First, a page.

Another advantage of just turning up is that it gives us the opportunity to check out our chances of storing the bike. One way or another, we always get it off the road but a hotel with a ground floor reception makes life a lot easier. Once Judy has sweet talked the person on the front desk, we roll it in through the front door and park it in front of them, or in a corridor not far away. 

Often the really cheapest hotels have their reception areas on the first floor and the bike has to be person-handled up stairs and around tight bends  - not much fun when we are hot and tired. 

This hotel in Kuala Rompin has a key ingredient - reception on the ground floor. We were able to push the bike through the swing doors and park it in a huge storage area out the back. Our room was up on the first floor and it had another important ingredient - a window.

Almost as bad are hotel lifts. If there is no room downstairs, we can at a pinch get the tandem in a lift. But it means removing all the panniers and making sure they are safe while we angle the bike into the lift so that the front wheel is jammed against the roof and the back wheel is stuck in the far corner. It is harder than it sounds. As we try to get the bike in, the lift doors will be trying to squash us, the bike or any onlookers who get too close in their enthusiasm to capture our strange behaviour on their camera phones.

So when Judy emerges from a hotel and gives that discreet thumbs up, it is a heartening moment. We can both look forward to showers, time to relax and maybe even a beer if we can find one in this predominantly Muslim part of Malaysia.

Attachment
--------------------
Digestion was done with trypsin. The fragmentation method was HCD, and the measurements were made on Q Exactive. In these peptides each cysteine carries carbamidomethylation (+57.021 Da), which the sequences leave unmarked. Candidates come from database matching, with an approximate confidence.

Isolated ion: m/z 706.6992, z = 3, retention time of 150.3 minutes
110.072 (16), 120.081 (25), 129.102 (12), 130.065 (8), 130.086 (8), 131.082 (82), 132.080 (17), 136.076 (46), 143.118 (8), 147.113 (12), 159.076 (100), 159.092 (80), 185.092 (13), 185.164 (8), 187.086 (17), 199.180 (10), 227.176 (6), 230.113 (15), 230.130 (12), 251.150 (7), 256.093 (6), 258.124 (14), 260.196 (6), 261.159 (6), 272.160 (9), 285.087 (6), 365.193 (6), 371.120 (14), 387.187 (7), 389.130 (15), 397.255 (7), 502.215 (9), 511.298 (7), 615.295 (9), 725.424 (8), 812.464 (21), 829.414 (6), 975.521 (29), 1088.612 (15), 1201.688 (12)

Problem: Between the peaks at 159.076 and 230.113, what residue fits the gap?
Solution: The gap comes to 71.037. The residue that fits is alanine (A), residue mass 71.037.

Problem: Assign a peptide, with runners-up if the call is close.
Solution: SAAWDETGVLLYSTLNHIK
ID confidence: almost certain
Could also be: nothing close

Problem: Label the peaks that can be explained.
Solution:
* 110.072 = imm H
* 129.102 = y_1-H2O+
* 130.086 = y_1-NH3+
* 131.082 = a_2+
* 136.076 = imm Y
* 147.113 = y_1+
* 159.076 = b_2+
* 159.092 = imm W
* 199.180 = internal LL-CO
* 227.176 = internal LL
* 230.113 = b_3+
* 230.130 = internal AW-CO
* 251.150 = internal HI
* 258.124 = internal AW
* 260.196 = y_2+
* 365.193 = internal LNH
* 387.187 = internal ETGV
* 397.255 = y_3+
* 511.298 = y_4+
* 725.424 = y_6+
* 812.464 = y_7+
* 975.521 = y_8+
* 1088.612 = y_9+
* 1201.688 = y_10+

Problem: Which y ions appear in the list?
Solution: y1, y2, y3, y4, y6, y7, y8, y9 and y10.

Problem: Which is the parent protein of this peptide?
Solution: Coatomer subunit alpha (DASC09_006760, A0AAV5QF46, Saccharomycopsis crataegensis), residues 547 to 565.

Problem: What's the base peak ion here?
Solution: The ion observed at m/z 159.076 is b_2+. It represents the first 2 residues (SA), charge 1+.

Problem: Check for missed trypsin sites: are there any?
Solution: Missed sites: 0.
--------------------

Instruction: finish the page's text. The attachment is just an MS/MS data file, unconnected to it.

Judy's Quotable Quotes
"So much goes on in a day, you get up, cycle and have no idea where you are going to stay that night."

Maps & Stats - copy and paste links below into your browser.

Mersing to Air Papan 16 km

Air Papan to Kuala Romkin 65 km

Kuala Romkin to Pekan 88 km

Pekan to Kuantan 52 km

A few old Chinese shop houses remain alongside the river in Pekan.

Reflections of wooden sculptures outside the (closed) museum in Pekan.

We met these two when we stopped at a roadside stall selling fresh pineapples and preserved fruit. They were particularly interested in the bike and spun the pedals til we got bored. We figured the one on the right was going to be up to all sorts of mischief when he's older.

One of the gold domes on the Abu Bakar Mosque in Pekan.

Another mosque, this time in Kuantan. Completed in 1993, it reflects some of the architectural style of the mosques of the old Ottoman Empire. 

We took off our shoes and were taken on our own guided tour of Kuantan's mosque. It wasn't as long as we would have liked, but we saw enough to just about satisfy our curiosity.  One of those quirky bits of information we gleaned - new to us at least - was that the hats worn by men are to stop their hair falling forward over their faces during prayers - an absolute no no. Our guide laughed and showed us his bald head. He just liked his headgear.

Street scene, Kuantan.

1 comment:

  1. Hi Guys, Enjoying following your trip, and liking the pictures Mike, looks like Merran and Karam have got the travel/blog bug, take care on the road. From Mark


Express a view here.